Thursday, May 17th, 2018
Remove Standing Water from Your Property
A very wet spring is creating an environment in many parts of Morris County that is quite conducive to the breeding of mosquitoes, which already are causing a major nuisance for residents living in areas of Lincoln Park and Montville, among other locations.
In recent days, when weather has allowed, county mosquito control teams have been tackling heavy mosquito breeding areas via trucks, ATVs and back-mounted sprayers. They have sprayed this week in Florham Park, Montville, Lincoln Park and East Hanover, and have plans for continued spraying at many other locations.
Visit the county’s mosquito control webpage https://morriscountynj.gov/mosquito/for the upcoming spraying schedule.
Residents in all 39 Morris County towns also are being asked to help out in this battle. Between what seem-to-be constant rain showers, county mosquito control officials are asking you to thoroughly check the outside of your house, apartment, condominium, or wherever you live in Morris County and drain sources of standing water to eliminate areas where mosquitoes can breed.
Empty water from planters
Try to eliminate all sources of standing water, such as planters, gutters, old tires, wheelbarrows, clogged gutters and other sources of standing water that can breed mosquitoes.
“If everyone would take steps around their own homes to eliminate standing water, it could make a very big difference, reducing the number of mosquitoes by many hundreds of thousands, if not millions, where you live,’’ said Mosquito Division Superintendent Kristian McMorland.
The Morris County Division of Mosquito Control has been active for months preparing for this year’s mosquito battle, but you can be the difference maker when it comes to mosquitoes around where you live.
“It’s important to remove or clean or repair anything that can collect rain or sprinkler water – such as clogged gutters, old car tires, wheelbarrows, planters, trash can covers, birdbaths, old tarps, or unused swimming or wading pools,’’ said McMorland. “Even just a bit of standing water can produce a huge number of mosquitoes that can have a negative impact on your quality of life.’’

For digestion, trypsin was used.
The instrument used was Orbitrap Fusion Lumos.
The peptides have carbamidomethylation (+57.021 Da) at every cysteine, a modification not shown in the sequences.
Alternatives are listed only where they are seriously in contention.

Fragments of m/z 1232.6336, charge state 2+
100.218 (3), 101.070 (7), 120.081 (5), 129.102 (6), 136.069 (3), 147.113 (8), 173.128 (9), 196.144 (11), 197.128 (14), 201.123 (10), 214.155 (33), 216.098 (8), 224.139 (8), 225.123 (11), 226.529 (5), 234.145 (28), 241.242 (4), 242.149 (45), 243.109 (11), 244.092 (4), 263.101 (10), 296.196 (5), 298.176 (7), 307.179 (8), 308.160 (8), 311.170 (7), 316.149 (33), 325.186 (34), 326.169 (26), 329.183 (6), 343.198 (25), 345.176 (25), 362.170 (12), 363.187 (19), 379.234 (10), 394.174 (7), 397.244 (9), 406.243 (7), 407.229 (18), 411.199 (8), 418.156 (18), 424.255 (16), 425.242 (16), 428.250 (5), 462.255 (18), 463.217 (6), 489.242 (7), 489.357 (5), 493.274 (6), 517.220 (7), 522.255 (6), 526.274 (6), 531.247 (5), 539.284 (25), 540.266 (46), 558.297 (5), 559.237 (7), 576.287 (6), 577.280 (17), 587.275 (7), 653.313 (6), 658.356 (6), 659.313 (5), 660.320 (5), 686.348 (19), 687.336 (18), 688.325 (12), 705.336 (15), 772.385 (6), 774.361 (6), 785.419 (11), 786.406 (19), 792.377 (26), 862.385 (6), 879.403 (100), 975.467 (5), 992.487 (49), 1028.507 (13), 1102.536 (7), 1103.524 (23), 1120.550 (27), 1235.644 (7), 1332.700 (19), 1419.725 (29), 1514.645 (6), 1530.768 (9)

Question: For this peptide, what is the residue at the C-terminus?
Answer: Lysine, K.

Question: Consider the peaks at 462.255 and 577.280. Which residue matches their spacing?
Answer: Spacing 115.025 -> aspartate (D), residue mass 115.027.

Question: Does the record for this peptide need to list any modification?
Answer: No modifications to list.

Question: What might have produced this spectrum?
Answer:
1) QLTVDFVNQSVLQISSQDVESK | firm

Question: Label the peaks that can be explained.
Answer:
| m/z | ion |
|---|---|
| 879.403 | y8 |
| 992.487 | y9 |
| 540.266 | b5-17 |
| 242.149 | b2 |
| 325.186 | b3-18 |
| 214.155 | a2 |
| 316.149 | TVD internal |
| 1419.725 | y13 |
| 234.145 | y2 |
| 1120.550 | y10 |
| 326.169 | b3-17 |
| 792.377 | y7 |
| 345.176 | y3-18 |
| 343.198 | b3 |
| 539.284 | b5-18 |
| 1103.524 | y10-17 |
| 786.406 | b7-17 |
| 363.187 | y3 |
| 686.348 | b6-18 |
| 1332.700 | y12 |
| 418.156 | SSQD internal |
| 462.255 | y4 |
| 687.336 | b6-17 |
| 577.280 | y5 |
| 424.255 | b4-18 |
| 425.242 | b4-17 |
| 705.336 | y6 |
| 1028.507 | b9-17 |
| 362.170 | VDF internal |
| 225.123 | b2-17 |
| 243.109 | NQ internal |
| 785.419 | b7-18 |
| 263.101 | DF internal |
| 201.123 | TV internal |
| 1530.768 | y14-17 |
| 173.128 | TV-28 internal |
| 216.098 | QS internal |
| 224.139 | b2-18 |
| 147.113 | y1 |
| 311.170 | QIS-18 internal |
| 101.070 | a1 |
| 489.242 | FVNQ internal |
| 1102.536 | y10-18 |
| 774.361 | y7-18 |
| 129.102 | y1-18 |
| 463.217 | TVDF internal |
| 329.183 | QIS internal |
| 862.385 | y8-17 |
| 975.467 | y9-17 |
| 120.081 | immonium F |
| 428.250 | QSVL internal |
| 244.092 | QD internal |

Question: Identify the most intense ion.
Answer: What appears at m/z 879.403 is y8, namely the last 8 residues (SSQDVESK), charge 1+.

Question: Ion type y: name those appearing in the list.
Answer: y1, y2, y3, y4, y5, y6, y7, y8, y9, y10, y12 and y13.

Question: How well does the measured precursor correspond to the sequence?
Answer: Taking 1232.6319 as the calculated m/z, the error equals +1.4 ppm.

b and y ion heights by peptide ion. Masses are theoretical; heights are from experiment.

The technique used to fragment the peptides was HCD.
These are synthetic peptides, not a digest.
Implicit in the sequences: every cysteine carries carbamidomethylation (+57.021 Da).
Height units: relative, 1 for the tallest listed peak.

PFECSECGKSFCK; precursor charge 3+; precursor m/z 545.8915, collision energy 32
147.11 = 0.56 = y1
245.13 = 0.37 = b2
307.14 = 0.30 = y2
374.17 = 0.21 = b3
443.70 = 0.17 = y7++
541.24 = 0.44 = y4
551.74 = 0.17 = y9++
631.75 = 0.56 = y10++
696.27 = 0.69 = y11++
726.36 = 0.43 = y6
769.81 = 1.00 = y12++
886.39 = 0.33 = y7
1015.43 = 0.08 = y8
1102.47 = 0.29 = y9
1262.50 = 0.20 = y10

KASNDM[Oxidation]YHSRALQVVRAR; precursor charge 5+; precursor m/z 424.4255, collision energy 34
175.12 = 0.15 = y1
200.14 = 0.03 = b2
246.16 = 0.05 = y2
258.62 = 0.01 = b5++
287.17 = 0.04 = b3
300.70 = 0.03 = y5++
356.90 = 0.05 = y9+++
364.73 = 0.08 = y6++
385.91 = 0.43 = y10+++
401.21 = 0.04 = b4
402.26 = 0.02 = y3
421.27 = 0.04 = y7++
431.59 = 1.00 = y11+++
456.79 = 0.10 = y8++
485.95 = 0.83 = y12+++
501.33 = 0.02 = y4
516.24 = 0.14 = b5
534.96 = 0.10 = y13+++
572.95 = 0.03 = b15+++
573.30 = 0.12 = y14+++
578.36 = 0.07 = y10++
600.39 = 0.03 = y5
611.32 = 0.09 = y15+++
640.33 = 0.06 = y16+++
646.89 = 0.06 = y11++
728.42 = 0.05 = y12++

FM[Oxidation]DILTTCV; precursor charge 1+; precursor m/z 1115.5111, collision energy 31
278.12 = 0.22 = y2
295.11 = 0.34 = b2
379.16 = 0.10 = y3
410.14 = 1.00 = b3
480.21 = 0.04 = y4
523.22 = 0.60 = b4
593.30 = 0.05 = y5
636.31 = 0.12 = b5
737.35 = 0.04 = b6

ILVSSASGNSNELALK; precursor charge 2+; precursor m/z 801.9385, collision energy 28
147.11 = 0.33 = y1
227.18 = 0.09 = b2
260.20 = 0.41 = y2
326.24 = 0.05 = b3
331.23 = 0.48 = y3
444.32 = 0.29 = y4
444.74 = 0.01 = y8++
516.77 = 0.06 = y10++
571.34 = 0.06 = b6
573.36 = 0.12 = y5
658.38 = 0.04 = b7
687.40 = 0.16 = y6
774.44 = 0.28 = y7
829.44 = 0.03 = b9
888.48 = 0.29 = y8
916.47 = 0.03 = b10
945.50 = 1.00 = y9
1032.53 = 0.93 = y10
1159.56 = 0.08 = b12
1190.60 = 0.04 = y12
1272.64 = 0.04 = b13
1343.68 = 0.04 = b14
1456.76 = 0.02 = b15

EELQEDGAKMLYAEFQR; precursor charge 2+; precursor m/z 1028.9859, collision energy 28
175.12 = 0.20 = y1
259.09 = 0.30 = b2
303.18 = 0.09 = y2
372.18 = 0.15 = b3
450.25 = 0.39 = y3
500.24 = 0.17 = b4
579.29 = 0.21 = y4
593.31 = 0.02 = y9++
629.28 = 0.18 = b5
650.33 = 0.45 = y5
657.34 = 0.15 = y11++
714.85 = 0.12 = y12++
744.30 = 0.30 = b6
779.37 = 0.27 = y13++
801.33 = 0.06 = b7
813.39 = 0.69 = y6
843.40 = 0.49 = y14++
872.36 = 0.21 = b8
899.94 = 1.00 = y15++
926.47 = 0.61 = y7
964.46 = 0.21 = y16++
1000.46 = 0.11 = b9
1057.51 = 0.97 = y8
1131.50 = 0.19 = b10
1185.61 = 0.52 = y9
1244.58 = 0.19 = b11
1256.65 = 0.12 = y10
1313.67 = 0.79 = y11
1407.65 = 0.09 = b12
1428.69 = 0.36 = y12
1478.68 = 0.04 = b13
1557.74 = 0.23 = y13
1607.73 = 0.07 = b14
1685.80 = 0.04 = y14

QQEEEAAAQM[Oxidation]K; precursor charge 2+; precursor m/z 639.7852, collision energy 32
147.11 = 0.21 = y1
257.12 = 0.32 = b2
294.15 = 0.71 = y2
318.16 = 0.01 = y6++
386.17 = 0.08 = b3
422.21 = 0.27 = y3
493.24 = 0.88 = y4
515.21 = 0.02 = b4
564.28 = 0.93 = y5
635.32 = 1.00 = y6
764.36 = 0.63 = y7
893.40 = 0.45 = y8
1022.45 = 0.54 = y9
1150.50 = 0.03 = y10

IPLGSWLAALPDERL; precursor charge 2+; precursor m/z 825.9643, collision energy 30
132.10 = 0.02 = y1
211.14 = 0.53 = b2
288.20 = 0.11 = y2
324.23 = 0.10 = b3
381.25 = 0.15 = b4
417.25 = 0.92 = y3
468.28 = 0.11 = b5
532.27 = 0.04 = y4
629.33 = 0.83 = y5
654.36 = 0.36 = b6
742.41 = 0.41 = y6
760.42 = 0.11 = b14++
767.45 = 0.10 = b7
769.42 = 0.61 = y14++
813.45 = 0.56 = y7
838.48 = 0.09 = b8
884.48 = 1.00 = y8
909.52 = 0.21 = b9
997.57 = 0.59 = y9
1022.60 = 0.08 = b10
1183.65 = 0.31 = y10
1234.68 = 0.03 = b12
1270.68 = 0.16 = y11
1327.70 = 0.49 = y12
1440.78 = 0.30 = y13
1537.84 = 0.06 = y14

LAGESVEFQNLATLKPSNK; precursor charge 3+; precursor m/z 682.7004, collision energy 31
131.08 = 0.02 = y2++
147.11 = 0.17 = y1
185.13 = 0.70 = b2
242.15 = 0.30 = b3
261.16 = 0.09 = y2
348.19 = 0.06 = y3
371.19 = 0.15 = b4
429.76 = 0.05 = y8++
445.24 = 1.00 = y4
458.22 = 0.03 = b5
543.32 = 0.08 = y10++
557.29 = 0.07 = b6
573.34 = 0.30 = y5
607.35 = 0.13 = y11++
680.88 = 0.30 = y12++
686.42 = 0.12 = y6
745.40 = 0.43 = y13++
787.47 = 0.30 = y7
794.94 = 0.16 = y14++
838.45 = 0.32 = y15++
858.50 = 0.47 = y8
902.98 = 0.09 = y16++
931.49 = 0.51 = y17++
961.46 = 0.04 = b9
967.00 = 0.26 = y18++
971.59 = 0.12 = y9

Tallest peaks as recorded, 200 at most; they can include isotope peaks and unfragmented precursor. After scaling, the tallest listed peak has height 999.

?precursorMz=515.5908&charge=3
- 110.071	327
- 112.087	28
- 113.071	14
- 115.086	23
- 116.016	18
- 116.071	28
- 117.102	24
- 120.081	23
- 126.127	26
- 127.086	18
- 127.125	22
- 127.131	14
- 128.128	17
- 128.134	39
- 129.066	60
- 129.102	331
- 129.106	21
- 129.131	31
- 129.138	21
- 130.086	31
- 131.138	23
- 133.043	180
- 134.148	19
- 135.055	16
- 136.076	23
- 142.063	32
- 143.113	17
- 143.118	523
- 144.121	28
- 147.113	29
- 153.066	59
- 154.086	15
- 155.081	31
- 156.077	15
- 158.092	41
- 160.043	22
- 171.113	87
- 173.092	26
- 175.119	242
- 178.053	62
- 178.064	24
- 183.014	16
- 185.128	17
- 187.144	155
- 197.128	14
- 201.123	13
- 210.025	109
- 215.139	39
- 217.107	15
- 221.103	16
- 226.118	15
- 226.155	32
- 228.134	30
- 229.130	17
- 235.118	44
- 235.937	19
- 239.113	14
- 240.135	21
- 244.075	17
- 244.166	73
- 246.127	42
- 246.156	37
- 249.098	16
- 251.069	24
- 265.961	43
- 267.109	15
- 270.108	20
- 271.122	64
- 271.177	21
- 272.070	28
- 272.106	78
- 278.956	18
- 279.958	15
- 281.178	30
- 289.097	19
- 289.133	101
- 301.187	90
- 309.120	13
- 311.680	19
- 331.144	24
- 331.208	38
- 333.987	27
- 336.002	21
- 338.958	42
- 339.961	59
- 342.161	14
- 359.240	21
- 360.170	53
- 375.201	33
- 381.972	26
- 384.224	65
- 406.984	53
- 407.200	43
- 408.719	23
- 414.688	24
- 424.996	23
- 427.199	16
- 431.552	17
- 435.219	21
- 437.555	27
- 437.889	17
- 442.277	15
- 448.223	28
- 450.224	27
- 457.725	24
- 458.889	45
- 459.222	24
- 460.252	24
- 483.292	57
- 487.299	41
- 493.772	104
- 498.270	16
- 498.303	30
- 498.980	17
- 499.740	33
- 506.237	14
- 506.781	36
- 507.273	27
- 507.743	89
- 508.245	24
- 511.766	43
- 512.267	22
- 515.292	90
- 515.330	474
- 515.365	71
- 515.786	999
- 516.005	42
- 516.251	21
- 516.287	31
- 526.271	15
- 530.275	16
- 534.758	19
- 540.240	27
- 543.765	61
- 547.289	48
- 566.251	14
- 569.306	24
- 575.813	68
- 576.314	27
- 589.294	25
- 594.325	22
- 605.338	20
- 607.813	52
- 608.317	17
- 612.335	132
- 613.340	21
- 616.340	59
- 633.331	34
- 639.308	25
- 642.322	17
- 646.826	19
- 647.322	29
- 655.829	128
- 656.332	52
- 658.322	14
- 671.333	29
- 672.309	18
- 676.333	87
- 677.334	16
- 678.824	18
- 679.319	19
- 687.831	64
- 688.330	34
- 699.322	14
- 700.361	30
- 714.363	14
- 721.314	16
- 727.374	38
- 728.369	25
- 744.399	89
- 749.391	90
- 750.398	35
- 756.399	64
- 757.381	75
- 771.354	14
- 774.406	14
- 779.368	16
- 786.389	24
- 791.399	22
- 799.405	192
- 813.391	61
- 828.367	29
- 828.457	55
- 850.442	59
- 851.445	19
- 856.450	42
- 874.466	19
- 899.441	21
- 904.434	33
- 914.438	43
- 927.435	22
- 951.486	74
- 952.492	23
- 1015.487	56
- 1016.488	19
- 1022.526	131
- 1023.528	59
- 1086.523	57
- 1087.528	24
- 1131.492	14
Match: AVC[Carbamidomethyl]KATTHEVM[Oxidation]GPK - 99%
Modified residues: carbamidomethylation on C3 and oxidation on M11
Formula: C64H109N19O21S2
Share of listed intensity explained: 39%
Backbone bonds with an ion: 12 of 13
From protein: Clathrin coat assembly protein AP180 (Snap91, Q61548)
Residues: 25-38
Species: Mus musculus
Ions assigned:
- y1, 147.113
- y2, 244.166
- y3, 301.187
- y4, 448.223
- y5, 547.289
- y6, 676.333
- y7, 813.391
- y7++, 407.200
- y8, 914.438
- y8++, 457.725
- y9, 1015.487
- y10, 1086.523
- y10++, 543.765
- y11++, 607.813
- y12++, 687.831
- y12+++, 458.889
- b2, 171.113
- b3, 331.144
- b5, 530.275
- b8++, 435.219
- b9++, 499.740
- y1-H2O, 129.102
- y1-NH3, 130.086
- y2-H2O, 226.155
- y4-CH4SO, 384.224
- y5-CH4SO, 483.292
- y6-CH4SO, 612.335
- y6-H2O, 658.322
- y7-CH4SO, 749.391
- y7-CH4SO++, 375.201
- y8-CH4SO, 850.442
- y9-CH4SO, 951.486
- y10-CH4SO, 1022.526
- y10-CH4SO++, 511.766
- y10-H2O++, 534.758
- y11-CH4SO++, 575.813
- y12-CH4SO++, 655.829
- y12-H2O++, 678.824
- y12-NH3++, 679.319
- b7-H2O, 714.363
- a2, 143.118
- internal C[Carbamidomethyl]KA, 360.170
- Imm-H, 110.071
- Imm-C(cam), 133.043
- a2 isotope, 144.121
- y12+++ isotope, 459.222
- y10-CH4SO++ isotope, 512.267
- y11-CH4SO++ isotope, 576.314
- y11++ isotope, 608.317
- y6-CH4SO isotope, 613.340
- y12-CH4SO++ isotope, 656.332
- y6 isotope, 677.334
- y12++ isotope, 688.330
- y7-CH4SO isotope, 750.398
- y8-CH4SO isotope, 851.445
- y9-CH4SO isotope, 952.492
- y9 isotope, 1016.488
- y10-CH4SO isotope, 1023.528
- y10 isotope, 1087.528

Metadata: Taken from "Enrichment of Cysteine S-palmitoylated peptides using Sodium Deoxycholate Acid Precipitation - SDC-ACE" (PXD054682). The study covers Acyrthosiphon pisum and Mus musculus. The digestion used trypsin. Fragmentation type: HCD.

The water in a wheelbarrow can produce enough mosquitoes to infest your entire neighborhood.
The most common backyard species of mosquito travels only about thousand feet from where they are spawned. Mosquitoes spend their juvenile life stage in the aquatic environment and will go from egg to adult in about one week during the summer. So removing standing water near your home can have a dramatic impact on your mosquito population.
In addition to the nuisance of mosquitoes, they also bring the possibility of mosquito borne diseases, such as West Nile virus, which is transmitted through the bite of an infected mosquito.
“Our county team does a great job of working to battle mosquitoes in some of the toughest breeding grounds in the county but they need your help when it comes to making a difference in your yard or neighborhood,’’ said Freeholder John Cesaro, liaison to the County Mosquito Control Division. “What steps you take, or don’t take, can affect families living all around you.’’
Mosquitoes require standing water for 7 days to complete their development.
Steps you can take to reduce mosquito populations include:
- At least once a week, empty water from flowerpots, pet food and water dishes, birdbaths, swimming pool covers, buckets, barrels, and cans.
- Check for clogged rain gutters and clean them out.
- Recycle discarded tires, and remove other items that could collect water.
- Be sure to check for containers or trash in places that may be hard to see, such as under bushes or under your home.
Look very carefully around your property for anything that could hold water in which mosquitoes can lay eggs. If your home is under construction, make sure standing water is not collecting on tarps or in any receptacles.
Additional tips on how to limit mosquitoes on your property include:
- Drill holes in the bottom and elevate recycling containers that are left outdoors;
- Aerate ornamental pools or stock them with fish. Water gardens are fashionable but become major mosquito producers if they are allowed to stagnate;
- Clean and chlorinate swimming pools, including those that are not being used. An untended swimming pool can produce enough mosquitoes to result in neighborhood-wide complaints;
- Be aware mosquitoes may even breed in the water that collects on pool covers;
- Dispose of tin cans, plastic containers, ceramic pots or similar water-holding containers that have accumulated on your property.
It is also a good time now to check screens in windows and doors and make any necessary repairs to prevent mosquitoes from entering your home.
For more details on mosquitoes, visit: https://morriscountynj.gov/mosquito/info/
Also, check out the following videos for advice on dealing with mosquitoes: https://www.youtube.com/watch?v=G_ekfQ-F4F4 or https://www.youtube.com/watch?v=eiQXLZnU7lA